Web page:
There is also often a tendency to group children and sport by age and, as we’re only too aware, age can have little bearing on the physical strength of a child so it’s possible that in a sport where physical strength is extremely important, your child might not match up to others in the same age bracket and might be put off competing and give up the sport as they feel physically out of their depth.

Things to Remember

It’s important to consider both the physiological and psychological demands of a particular sport and to weigh up whether or not you feel your child will be able to cope with both aspects before you consider letting them participate in organised sports.

What is certain, however, is that sport of one kind or another is something which the majority of children naturally tend to enjoy and nurturing that in the most appropriate way will not only enable your child to learn new skills but will also help to keep them fit, active, healthy and happy, no matter what their level of sporting ability is.

You might also like...
Share Your Story, Join the Discussion or Seek Advice..
Why not be the first to leave a comment for discussion, ask for advice or share your story...

If you'd like to ask a question one of our experts (workload permitting) or a helpful reader hopefully can help you... We also love comments and interesting stories

Title:
(never shown)
Firstname:
(never shown)
Surname:
(never shown)
Email:
(never shown)
Nickname:
(shown)
Comment:
Validate:
Enter word:
Topics
Latest Comments
  • Mary
    Re: Using The Gym Safely: Equipment
    I am looking for signage to put up on the use of gym equipment for the gym we have built as part of our property…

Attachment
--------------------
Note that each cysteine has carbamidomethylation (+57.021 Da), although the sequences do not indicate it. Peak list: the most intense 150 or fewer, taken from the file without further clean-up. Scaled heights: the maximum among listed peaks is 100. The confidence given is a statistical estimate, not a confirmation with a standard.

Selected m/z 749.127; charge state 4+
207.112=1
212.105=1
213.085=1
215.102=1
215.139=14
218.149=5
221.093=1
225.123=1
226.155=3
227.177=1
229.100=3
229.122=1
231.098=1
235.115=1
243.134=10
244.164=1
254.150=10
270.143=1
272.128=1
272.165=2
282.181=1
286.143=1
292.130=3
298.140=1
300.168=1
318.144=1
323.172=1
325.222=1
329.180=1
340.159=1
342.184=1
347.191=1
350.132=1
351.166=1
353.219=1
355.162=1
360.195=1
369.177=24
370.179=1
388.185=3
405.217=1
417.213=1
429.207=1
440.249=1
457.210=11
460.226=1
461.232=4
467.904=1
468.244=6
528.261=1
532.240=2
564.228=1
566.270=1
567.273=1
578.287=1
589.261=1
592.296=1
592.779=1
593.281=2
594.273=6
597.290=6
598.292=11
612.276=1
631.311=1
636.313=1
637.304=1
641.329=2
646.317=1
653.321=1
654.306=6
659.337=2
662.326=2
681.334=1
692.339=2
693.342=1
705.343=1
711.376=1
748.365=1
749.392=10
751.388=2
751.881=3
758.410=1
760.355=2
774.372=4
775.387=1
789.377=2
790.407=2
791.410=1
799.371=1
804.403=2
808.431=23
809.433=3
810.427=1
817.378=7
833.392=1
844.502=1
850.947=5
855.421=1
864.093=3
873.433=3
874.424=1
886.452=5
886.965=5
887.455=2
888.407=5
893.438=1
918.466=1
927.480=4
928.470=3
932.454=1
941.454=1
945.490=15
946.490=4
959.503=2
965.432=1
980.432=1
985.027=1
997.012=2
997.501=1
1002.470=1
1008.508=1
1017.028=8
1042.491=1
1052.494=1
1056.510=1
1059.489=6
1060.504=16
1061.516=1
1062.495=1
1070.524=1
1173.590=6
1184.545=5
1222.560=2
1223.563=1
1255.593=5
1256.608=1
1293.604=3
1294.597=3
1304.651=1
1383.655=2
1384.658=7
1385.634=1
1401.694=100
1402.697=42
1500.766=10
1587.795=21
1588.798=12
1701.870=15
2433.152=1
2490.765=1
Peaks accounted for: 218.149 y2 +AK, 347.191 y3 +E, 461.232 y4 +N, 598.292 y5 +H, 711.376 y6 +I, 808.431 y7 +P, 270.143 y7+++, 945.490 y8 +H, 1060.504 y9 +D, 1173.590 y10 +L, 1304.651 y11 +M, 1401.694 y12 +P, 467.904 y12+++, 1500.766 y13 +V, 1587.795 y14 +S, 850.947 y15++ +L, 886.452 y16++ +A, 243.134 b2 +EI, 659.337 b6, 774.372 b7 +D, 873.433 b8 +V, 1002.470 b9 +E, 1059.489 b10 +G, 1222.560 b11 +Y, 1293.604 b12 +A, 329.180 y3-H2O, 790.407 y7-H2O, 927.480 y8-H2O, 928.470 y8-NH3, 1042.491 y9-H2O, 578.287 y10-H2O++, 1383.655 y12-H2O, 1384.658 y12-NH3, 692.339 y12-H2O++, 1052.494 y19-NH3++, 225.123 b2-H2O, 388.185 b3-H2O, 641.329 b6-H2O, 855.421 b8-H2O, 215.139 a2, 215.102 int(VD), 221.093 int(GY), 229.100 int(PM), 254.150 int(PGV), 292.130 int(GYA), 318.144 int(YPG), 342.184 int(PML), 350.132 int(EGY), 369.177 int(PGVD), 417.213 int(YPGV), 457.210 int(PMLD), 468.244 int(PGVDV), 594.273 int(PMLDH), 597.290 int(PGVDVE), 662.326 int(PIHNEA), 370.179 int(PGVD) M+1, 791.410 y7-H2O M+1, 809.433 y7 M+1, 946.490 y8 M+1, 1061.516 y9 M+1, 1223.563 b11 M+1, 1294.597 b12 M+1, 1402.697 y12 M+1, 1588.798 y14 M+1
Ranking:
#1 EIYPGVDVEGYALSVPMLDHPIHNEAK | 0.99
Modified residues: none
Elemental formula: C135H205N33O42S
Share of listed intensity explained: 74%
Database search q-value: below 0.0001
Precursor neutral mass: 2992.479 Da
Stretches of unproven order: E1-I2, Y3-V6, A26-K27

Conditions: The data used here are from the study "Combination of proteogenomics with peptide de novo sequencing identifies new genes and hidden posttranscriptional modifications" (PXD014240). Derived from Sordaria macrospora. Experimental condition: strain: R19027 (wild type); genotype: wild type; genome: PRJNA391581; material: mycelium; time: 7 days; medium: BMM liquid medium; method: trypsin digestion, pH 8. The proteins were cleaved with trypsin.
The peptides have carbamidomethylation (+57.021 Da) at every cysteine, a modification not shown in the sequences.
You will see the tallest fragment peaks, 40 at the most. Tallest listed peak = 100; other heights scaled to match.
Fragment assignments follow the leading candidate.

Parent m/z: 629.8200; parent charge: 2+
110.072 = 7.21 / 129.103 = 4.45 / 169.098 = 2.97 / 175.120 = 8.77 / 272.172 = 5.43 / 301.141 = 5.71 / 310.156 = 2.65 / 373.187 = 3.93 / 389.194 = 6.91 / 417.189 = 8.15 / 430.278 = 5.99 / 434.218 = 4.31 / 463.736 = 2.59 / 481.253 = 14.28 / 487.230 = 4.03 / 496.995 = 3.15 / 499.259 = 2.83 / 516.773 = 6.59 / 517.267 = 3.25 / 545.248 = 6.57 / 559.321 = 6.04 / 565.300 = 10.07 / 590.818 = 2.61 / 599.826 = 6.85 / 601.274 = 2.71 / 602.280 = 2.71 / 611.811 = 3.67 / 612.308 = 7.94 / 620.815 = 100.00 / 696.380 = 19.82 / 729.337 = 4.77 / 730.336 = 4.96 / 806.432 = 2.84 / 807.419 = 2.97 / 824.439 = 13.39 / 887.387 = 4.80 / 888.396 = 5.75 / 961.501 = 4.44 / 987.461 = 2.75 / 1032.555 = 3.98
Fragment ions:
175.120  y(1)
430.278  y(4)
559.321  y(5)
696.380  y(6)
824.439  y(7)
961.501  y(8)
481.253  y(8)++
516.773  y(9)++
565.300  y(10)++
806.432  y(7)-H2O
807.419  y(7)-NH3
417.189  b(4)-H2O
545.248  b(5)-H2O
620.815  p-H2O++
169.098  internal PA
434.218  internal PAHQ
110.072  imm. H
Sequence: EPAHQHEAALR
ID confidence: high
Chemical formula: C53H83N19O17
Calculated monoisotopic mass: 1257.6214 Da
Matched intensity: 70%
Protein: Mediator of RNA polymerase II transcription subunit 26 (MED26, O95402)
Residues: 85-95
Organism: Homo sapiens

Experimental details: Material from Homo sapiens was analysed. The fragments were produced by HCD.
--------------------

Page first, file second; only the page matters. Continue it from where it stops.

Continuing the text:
22 August 2019
  • Jems Born
    Re: Benefits of Joining an Athletics Club
    Sir.. I Want to joined atheletic in runing.. How can i joined this course..
    24 July 2019
  • Young Poor
    Re: Paragliding Safety
    I keep asking advice for over half Century; people in my age group, smart and polite have obviously died out. Undisturbed, they watch pilots…
    24 October 2018
  • Pat
    Re: What Are the Rules on Children and Gym Equipment?
    we are in a bit of a quandary...we are a charity, voluntarily run community based sports facility. we…
    14 October 2018
  • Damzy
    Re: Gym Induction: What to Expect
    Thanks the well-articulated article on gym induction. I find it very refreshing in offering inductions to clients.
    26 September 2018
  • Pinky
    Re: Bungee Jumping Safety
    I think that the bungee jumping is a very good extreme sports which I have also experience of doing bungee jumping. THIS IS ONLY MY COMMENT
    18 April 2018
  • snipa
    Re: Technical Ability in Football
    good information for semi professional footballers.
    28 December 2017
  • Crashed
    Re: Go Karting Safety
    In a public karting venue is there a regulation for seatbelts/ harness to be worn ? Or just helmet /suit/ gloves
    26 December 2017
  • Kaz
    Re: Darts Safety
    Is it safe for students of 14 to 16 years old to play darts in a pupil referral unit. Is there any health and safety rules
    20 November 2017
  • zozo
    Re: Training For Competitive Sports
    This articale can really help people with losing weight.
    27 October 2017